5 Great Filmmaking Books For Film School Rejects

If you can’t afford or don’t have the time to attend film school there are lots of sources nowadays for filmmakers wishing to self-educate. Here’s a list of books that serve as a basic introduction to how to make a movie. They don’t cover the gamut of movie making, but will serve to get you started.

1. The Filmmaker’s Eye by Gustavo Mercado

If you don’t know what the rule of thirds is then this book is for you. Gustavo Mercado explains the basics of how to frame a shot when making a movie and goes through all the standard types of shot from close-up to extreme long shot. This is a great intro for aspiring filmmakers looking to learn the rules of cinematic composition.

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2. Cinematography by Blain Brown

A good book to read after you’ve gotten a grounding in composition from The Filmmaker’s Eye, Blain Brown’s book also covers shot types but ventures much further into quite a number of other areas including lighting, color and HD cinematography.

Anyone wanting to learn how to be a filmmaker will walk away from reading this book with an understanding of how to use a vectorscope to measure the chrominance (that’s color to the uninitiated) of a video signal, what color balancing is and how to do it, and many many other areas which can seem technically mind-boggling to beginners. It covers in 342 pages what would take months to learn in film school – well worth the investment.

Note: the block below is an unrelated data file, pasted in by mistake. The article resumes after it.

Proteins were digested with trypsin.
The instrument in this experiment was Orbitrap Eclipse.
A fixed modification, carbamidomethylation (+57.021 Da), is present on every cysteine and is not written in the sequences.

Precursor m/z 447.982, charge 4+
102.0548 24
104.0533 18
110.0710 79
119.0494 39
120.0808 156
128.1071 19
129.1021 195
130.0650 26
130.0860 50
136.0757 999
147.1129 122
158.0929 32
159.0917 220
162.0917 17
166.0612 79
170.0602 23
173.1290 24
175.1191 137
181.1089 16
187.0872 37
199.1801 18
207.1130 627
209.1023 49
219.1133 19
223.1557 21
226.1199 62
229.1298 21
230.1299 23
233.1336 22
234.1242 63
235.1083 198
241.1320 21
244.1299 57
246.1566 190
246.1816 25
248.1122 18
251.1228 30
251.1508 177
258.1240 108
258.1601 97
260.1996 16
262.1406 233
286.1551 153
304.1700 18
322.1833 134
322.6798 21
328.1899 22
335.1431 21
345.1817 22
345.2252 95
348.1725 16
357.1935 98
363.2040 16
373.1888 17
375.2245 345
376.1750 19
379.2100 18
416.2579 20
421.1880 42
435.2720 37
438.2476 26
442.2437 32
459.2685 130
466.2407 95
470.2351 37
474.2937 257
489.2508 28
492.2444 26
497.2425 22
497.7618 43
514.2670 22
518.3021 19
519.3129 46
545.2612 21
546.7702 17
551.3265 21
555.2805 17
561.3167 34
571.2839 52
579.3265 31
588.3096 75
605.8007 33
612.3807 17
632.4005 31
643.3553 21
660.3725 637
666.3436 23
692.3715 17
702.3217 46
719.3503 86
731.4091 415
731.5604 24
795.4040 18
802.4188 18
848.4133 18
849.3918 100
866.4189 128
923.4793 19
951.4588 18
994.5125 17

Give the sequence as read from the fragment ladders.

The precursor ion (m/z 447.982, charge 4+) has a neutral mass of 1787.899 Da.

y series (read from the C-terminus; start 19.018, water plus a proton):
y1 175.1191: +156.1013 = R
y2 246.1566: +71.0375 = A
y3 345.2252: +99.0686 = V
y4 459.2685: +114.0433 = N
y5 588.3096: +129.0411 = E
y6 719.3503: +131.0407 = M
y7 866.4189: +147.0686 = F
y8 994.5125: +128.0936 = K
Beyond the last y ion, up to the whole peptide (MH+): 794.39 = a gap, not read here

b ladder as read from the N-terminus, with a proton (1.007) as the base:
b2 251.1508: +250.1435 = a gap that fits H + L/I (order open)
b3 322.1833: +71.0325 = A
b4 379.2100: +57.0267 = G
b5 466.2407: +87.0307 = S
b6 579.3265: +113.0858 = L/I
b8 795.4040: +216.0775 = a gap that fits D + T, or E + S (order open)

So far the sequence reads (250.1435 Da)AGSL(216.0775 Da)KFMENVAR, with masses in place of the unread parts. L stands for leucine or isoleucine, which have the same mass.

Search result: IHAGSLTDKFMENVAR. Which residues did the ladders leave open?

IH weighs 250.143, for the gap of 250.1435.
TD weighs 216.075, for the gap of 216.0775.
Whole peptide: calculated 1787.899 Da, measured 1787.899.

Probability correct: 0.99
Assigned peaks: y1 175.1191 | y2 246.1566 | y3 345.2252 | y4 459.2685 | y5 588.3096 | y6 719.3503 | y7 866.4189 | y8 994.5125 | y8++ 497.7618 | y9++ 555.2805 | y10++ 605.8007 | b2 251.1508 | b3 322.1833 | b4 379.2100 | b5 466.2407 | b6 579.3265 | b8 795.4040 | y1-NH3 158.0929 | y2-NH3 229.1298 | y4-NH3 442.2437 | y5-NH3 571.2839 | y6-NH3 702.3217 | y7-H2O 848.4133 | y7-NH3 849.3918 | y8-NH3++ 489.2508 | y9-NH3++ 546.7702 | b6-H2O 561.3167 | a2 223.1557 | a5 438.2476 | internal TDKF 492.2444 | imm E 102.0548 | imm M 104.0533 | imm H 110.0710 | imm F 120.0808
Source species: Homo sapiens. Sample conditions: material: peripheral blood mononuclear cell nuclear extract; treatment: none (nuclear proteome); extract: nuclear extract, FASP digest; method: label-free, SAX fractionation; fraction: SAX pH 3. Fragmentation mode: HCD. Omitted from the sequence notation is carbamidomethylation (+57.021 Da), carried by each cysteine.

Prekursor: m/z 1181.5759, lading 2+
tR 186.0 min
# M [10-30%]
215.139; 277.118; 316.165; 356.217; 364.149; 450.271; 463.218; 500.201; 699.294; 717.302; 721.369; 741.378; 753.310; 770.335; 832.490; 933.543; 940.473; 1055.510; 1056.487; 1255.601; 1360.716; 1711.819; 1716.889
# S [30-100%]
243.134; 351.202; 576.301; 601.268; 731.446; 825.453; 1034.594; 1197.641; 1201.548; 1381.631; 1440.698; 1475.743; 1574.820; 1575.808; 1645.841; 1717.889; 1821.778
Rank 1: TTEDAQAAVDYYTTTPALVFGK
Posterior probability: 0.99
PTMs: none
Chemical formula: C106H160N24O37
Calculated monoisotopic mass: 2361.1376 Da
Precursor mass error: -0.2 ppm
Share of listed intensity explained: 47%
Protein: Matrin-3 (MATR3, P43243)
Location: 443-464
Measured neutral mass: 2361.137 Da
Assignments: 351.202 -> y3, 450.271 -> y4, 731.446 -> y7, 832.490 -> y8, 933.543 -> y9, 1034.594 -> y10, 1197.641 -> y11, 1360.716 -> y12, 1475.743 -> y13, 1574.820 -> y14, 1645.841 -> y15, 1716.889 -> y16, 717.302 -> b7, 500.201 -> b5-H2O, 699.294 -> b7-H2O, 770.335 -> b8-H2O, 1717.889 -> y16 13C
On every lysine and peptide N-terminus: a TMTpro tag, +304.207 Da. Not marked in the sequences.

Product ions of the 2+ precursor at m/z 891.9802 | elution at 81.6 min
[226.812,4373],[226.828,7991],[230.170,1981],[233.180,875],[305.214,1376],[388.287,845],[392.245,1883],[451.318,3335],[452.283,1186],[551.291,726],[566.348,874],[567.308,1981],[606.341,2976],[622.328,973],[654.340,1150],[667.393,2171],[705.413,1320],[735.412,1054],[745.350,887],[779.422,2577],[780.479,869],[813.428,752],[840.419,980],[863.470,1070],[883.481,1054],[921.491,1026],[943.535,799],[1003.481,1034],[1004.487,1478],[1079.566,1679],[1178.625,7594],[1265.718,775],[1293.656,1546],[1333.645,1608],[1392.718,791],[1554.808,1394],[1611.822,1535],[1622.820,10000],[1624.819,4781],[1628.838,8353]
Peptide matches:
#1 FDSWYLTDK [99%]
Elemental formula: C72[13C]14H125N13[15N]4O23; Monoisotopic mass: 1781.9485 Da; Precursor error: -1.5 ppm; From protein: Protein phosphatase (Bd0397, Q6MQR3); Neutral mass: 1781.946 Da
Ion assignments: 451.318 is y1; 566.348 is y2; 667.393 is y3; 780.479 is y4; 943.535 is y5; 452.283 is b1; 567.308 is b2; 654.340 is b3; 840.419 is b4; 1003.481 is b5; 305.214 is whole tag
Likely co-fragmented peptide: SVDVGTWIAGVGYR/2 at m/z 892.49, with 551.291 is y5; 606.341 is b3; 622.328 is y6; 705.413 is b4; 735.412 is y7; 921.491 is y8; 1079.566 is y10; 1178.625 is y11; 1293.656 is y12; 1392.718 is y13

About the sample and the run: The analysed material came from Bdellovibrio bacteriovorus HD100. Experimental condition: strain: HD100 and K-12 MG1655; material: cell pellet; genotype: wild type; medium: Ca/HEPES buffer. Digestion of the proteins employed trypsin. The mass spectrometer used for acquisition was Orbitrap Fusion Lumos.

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3. In The Blink Of An Eye by Walter Murch

Walter Murch has won 3 Oscars for his editing work on the classics Apocalypse Now and The English Patient.

Early on in this book on editing, Murch poses the question Why do edits work? when logically they shouldn’t as real life doesn’t cut between viewpoints. One incident which left a lasting impression on him occurred while he was editing a scene from Francis Ford Coppola’s The Conversation. At one point he suddenly realized that the moments he’d been feeling were right to cut all coincided with actor Gene Hackman blinking.

Merch felt this was a sign that Hackman was so deeply immersed into his role that he was actually thinking the thoughts of his character Harry Caul rather than just speaking his lines. Murch spent a great deal of time afterwards thinking about the physiological function of blinking, and he postulates in the book that it is perhaps the human brain’s way of cutting.

Murch nicely encapsulates the task of the editor in line with this idea on page 69:

“Your job is partly to anticipate, partly to control the audience. To give them what they want and/or what they need just before they have to “ask” for it – to be surprising yet self-evident at the same time […] I certainly don’t expect the audience to blink at every cut – the cut point should be a potential blink point.”

A great book – read it and you’ll never look at editing, or blinking for that matter, in quite the same way again.

In The Blink Of An Eyeamazon-button

4. Digital Filmmaking by Mike Figgis